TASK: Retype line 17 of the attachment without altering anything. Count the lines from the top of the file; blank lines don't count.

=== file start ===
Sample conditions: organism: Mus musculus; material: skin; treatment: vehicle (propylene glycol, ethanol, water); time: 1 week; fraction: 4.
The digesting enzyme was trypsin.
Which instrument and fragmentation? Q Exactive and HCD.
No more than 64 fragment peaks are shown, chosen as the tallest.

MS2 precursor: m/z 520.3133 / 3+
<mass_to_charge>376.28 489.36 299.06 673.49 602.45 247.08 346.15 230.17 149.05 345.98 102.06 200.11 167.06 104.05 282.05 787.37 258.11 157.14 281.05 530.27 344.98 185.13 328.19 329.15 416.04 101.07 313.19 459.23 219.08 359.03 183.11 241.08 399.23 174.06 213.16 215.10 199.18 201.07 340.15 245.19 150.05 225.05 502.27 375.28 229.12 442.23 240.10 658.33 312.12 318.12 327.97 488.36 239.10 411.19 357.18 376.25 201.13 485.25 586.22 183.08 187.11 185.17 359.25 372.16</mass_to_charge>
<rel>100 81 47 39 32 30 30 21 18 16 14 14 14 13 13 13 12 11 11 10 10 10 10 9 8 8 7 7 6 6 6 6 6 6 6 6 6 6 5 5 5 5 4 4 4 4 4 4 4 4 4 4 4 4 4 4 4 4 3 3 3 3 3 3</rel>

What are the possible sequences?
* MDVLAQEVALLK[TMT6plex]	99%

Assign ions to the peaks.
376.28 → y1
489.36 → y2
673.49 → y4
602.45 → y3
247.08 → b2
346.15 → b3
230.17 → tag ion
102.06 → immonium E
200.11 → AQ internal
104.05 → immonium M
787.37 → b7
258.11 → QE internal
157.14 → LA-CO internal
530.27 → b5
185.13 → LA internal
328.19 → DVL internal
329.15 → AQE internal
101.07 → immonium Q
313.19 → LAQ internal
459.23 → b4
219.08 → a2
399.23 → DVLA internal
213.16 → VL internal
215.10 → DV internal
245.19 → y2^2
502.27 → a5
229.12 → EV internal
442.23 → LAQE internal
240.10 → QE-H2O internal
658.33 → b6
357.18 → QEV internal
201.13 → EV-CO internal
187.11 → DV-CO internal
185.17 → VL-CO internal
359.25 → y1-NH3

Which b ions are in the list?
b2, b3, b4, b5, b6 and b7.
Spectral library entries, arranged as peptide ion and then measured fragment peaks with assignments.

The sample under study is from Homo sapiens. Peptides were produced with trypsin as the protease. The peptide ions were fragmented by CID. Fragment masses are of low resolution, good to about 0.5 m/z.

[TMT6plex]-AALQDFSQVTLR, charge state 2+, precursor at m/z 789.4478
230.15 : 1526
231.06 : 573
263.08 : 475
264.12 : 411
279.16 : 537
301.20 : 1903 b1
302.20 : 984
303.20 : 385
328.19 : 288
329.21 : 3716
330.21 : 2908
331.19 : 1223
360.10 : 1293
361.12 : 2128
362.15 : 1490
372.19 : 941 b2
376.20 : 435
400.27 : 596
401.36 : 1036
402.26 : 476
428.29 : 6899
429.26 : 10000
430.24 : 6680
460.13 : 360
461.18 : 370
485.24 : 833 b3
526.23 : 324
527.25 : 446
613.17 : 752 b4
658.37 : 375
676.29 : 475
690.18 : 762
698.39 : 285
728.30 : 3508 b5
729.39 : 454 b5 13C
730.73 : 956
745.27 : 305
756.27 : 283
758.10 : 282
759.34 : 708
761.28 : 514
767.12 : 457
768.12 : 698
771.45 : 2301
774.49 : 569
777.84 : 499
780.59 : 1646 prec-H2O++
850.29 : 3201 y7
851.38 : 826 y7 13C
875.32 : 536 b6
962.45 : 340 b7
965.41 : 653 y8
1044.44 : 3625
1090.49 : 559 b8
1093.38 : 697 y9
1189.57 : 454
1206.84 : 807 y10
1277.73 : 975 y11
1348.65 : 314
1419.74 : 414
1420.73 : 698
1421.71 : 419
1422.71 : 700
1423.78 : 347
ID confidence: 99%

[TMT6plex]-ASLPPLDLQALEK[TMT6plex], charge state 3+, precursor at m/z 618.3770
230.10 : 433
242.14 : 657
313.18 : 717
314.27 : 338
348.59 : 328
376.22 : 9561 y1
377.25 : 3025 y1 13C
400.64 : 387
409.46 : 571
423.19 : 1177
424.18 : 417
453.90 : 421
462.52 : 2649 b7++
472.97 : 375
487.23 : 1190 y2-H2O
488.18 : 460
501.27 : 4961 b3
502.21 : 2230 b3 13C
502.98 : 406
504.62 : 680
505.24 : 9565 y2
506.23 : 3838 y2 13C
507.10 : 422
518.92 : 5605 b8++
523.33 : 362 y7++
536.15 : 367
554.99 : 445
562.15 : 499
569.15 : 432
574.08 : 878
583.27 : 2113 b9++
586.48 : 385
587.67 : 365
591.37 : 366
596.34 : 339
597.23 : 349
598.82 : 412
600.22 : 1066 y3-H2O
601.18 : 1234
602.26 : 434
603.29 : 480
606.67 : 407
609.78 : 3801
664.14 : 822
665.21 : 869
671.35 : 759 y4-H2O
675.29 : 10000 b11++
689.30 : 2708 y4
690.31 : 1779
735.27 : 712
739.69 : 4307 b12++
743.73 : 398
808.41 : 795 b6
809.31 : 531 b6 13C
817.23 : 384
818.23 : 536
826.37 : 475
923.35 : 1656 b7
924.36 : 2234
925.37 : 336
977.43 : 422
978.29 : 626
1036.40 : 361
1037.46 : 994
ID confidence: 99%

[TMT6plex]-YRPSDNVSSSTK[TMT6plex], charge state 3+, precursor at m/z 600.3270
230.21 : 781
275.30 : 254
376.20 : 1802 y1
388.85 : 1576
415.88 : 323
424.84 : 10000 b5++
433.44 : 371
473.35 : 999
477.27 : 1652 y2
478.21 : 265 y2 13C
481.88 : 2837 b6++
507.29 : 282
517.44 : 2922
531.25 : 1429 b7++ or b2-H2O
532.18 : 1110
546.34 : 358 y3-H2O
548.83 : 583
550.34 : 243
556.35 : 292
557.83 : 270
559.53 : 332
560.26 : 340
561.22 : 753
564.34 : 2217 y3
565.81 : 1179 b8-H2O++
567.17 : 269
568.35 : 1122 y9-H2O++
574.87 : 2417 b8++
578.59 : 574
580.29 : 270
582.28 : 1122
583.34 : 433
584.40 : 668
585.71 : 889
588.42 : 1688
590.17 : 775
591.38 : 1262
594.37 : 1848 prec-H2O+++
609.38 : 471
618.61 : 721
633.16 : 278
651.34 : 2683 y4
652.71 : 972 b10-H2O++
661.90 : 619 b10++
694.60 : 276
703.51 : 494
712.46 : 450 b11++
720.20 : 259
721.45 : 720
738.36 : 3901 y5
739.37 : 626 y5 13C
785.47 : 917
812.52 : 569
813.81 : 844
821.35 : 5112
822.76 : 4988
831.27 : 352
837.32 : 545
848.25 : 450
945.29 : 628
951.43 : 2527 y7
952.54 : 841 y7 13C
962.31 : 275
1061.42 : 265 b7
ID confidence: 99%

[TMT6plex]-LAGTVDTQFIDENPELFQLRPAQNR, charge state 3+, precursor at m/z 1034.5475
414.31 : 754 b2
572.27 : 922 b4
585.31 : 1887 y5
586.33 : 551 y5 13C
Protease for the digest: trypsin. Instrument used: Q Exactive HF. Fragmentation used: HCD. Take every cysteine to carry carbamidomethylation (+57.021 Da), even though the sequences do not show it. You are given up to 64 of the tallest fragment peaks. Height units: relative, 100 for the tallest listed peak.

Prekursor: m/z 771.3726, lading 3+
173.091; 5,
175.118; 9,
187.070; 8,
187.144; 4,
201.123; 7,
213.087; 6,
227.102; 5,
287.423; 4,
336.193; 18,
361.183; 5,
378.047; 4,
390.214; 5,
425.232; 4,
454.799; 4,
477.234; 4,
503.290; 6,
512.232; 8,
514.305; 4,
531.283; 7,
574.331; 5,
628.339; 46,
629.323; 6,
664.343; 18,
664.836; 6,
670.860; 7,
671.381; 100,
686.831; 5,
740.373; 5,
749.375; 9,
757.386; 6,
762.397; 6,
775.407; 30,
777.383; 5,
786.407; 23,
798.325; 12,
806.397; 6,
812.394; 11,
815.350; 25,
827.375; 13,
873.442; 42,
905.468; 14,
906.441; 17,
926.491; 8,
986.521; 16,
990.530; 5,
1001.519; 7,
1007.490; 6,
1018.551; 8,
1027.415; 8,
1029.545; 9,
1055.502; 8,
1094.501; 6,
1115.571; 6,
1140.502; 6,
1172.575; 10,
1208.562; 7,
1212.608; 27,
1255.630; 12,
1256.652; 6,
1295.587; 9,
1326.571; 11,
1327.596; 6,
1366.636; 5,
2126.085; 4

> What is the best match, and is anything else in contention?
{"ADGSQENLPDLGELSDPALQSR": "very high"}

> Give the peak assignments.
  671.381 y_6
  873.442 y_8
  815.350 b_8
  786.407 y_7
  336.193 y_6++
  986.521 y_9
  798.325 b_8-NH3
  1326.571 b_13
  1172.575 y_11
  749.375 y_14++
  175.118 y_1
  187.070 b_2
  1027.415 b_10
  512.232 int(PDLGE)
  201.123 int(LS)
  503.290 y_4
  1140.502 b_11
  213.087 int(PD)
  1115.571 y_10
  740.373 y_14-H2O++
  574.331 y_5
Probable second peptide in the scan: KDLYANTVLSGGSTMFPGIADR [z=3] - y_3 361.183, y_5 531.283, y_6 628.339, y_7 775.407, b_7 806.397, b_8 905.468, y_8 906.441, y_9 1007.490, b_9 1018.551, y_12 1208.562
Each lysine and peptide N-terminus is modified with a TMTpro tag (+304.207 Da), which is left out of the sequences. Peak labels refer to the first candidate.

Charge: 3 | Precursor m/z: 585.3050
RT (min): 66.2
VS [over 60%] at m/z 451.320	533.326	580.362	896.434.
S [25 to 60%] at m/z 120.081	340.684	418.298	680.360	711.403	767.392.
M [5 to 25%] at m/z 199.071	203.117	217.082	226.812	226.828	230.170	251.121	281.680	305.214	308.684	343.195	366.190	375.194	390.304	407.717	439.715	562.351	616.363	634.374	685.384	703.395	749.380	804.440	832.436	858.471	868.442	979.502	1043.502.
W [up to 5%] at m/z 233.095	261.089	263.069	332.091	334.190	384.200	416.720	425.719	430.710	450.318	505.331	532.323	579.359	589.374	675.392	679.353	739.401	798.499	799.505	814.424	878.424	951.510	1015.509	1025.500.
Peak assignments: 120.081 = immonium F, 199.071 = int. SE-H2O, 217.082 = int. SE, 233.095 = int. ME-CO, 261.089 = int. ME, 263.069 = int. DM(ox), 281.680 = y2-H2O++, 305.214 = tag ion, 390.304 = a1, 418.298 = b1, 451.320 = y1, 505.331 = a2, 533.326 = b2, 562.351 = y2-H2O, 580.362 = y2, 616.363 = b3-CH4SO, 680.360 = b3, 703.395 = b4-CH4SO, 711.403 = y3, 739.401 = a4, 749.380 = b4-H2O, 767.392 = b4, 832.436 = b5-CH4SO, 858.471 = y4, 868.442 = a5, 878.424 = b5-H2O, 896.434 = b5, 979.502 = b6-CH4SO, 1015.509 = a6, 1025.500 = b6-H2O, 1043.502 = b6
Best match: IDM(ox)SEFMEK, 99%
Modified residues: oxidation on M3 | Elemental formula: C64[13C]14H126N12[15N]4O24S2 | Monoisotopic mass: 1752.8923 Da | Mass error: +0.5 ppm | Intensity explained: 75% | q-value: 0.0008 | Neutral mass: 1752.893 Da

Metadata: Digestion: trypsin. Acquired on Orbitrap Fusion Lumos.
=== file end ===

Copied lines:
230.17 → tag ion